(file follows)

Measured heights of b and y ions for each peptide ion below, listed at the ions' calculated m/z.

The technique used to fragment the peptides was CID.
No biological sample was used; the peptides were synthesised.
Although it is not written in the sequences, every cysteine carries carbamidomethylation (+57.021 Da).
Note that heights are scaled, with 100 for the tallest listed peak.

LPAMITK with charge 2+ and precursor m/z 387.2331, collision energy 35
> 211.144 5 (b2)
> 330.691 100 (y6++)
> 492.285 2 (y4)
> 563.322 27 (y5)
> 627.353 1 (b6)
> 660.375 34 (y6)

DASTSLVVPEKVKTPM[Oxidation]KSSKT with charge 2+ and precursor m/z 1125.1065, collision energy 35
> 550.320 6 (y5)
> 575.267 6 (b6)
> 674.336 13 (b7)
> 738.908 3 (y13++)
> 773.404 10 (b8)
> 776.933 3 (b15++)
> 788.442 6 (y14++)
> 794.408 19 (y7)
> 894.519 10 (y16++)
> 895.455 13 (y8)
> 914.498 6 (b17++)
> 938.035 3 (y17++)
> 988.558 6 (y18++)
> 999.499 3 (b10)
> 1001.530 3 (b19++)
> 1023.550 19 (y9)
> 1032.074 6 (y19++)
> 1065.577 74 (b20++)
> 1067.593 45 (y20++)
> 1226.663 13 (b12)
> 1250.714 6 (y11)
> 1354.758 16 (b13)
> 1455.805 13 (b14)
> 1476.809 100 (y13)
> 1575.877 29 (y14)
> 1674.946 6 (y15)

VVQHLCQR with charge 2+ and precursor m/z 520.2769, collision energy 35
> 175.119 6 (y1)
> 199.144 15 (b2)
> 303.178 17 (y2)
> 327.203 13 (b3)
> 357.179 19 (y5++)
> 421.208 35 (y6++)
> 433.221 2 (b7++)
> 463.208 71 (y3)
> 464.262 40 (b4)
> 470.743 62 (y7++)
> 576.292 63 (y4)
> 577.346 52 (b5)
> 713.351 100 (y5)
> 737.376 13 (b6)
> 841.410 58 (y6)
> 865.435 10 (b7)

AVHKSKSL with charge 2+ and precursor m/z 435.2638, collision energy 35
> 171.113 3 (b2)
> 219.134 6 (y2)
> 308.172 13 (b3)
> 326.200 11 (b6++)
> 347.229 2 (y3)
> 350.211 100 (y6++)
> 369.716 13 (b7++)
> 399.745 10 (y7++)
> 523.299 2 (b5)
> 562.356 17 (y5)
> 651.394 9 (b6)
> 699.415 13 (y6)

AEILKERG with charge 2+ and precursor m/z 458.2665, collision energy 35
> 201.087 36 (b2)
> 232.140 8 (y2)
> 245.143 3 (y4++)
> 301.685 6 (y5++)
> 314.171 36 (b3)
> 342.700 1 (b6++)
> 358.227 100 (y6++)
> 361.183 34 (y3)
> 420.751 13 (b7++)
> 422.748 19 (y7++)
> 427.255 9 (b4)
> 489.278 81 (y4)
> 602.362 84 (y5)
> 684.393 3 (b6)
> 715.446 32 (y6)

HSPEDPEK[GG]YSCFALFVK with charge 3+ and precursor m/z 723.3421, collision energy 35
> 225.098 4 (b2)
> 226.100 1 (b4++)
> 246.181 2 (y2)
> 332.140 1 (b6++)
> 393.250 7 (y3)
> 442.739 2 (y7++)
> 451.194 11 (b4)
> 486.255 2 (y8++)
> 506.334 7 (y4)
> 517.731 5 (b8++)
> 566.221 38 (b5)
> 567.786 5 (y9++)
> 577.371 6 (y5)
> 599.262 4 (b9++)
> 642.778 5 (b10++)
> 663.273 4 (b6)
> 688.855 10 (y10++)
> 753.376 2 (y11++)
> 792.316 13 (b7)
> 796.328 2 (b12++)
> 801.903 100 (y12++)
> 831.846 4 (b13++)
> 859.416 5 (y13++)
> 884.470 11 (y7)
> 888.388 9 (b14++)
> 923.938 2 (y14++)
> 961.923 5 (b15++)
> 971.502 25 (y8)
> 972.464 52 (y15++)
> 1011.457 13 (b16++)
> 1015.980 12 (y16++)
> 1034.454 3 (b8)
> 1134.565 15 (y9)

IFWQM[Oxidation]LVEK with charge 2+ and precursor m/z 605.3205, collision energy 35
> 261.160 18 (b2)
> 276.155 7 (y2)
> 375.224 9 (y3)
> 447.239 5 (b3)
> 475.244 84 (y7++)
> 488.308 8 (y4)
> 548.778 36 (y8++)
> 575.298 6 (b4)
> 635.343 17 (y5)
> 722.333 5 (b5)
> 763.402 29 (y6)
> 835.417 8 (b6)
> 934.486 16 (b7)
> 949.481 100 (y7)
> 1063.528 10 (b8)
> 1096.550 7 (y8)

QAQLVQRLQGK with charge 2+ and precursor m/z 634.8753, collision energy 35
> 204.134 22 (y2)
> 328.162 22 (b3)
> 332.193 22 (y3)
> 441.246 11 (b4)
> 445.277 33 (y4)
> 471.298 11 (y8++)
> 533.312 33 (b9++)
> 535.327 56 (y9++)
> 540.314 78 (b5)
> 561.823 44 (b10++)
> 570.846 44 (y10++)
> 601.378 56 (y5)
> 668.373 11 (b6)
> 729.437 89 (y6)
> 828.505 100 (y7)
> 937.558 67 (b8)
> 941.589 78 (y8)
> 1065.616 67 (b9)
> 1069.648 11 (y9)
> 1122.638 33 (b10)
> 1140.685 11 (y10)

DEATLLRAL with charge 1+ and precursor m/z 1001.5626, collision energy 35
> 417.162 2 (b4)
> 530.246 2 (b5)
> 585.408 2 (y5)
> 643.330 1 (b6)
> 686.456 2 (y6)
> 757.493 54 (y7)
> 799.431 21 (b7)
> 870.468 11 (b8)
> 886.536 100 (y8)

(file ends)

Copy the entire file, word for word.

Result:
Measured heights of b and y ions for each peptide ion below, listed at the ions' calculated m/z.

The technique used to fragment the peptides was CID.
No biological sample was used; the peptides were synthesised.
Although it is not written in the sequences, every cysteine carries carbamidomethylation (+57.021 Da).
Note that heights are scaled, with 100 for the tallest listed peak.

LPAMITK with charge 2+ and precursor m/z 387.2331, collision energy 35
> 211.144 5 (b2)
> 330.691 100 (y6++)
> 492.285 2 (y4)
> 563.322 27 (y5)
> 627.353 1 (b6)
> 660.375 34 (y6)

DASTSLVVPEKVKTPM[Oxidation]KSSKT with charge 2+ and precursor m/z 1125.1065, collision energy 35
> 550.320 6 (y5)
> 575.267 6 (b6)
> 674.336 13 (b7)
> 738.908 3 (y13++)
> 773.404 10 (b8)
> 776.933 3 (b15++)
> 788.442 6 (y14++)
> 794.408 19 (y7)
> 894.519 10 (y16++)
> 895.455 13 (y8)
> 914.498 6 (b17++)
> 938.035 3 (y17++)
> 988.558 6 (y18++)
> 999.499 3 (b10)
> 1001.530 3 (b19++)
> 1023.550 19 (y9)
> 1032.074 6 (y19++)
> 1065.577 74 (b20++)
> 1067.593 45 (y20++)
> 1226.663 13 (b12)
> 1250.714 6 (y11)
> 1354.758 16 (b13)
> 1455.805 13 (b14)
> 1476.809 100 (y13)
> 1575.877 29 (y14)
> 1674.946 6 (y15)

VVQHLCQR with charge 2+ and precursor m/z 520.2769, collision energy 35
> 175.119 6 (y1)
> 199.144 15 (b2)
> 303.178 17 (y2)
> 327.203 13 (b3)
> 357.179 19 (y5++)
> 421.208 35 (y6++)
> 433.221 2 (b7++)
> 463.208 71 (y3)
> 464.262 40 (b4)
> 470.743 62 (y7++)
> 576.292 63 (y4)
> 577.346 52 (b5)
> 713.351 100 (y5)
> 737.376 13 (b6)
> 841.410 58 (y6)
> 865.435 10 (b7)

AVHKSKSL with charge 2+ and precursor m/z 435.2638, collision energy 35
> 171.113 3 (b2)
> 219.134 6 (y2)
> 308.172 13 (b3)
> 326.200 11 (b6++)
> 347.229 2 (y3)
> 350.211 100 (y6++)
> 369.716 13 (b7++)
> 399.745 10 (y7++)
> 523.299 2 (b5)
> 562.356 17 (y5)
> 651.394 9 (b6)
> 699.415 13 (y6)

AEILKERG with charge 2+ and precursor m/z 458.2665, collision energy 35
> 201.087 36 (b2)
> 232.140 8 (y2)
> 245.143 3 (y4++)
> 301.685 6 (y5++)
> 314.171 36 (b3)
> 342.700 1 (b6++)
> 358.227 100 (y6++)
> 361.183 34 (y3)
> 420.751 13 (b7++)
> 422.748 19 (y7++)
> 427.255 9 (b4)
> 489.278 81 (y4)
> 602.362 84 (y5)
> 684.393 3 (b6)
> 715.446 32 (y6)

HSPEDPEK[GG]YSCFALFVK with charge 3+ and precursor m/z 723.3421, collision energy 35
> 225.098 4 (b2)
> 226.100 1 (b4++)
> 246.181 2 (y2)
> 332.140 1 (b6++)
> 393.250 7 (y3)
> 442.739 2 (y7++)
> 451.194 11 (b4)
> 486.255 2 (y8++)
> 506.334 7 (y4)
> 517.731 5 (b8++)
> 566.221 38 (b5)
> 567.786 5 (y9++)
> 577.371 6 (y5)
> 599.262 4 (b9++)
> 642.778 5 (b10++)
> 663.273 4 (b6)
> 688.855 10 (y10++)
> 753.376 2 (y11++)
> 792.316 13 (b7)
> 796.328 2 (b12++)
> 801.903 100 (y12++)
> 831.846 4 (b13++)
> 859.416 5 (y13++)
> 884.470 11 (y7)
> 888.388 9 (b14++)
> 923.938 2 (y14++)
> 961.923 5 (b15++)
> 971.502 25 (y8)
> 972.464 52 (y15++)
> 1011.457 13 (b16++)
> 1015.980 12 (y16++)
> 1034.454 3 (b8)
> 1134.565 15 (y9)

IFWQM[Oxidation]LVEK with charge 2+ and precursor m/z 605.3205, collision energy 35
> 261.160 18 (b2)
> 276.155 7 (y2)
> 375.224 9 (y3)
> 447.239 5 (b3)
> 475.244 84 (y7++)
> 488.308 8 (y4)
> 548.778 36 (y8++)
> 575.298 6 (b4)
> 635.343 17 (y5)
> 722.333 5 (b5)
> 763.402 29 (y6)
> 835.417 8 (b6)
> 934.486 16 (b7)
> 949.481 100 (y7)
> 1063.528 10 (b8)
> 1096.550 7 (y8)

QAQLVQRLQGK with charge 2+ and precursor m/z 634.8753, collision energy 35
> 204.134 22 (y2)
> 328.162 22 (b3)
> 332.193 22 (y3)
> 441.246 11 (b4)
> 445.277 33 (y4)
> 471.298 11 (y8++)
> 533.312 33 (b9++)
> 535.327 56 (y9++)
> 540.314 78 (b5)
> 561.823 44 (b10++)
> 570.846 44 (y10++)
> 601.378 56 (y5)
> 668.373 11 (b6)
> 729.437 89 (y6)
> 828.505 100 (y7)
> 937.558 67 (b8)
> 941.589 78 (y8)
> 1065.616 67 (b9)
> 1069.648 11 (y9)
> 1122.638 33 (b10)
> 1140.685 11 (y10)

DEATLLRAL with charge 1+ and precursor m/z 1001.5626, collision energy 35
> 417.162 2 (b4)
> 530.246 2 (b5)
> 585.408 2 (y5)
> 643.330 1 (b6)
> 686.456 2 (y6)
> 757.493 54 (y7)
> 799.431 21 (b7)
> 870.468 11 (b8)
> 886.536 100 (y8)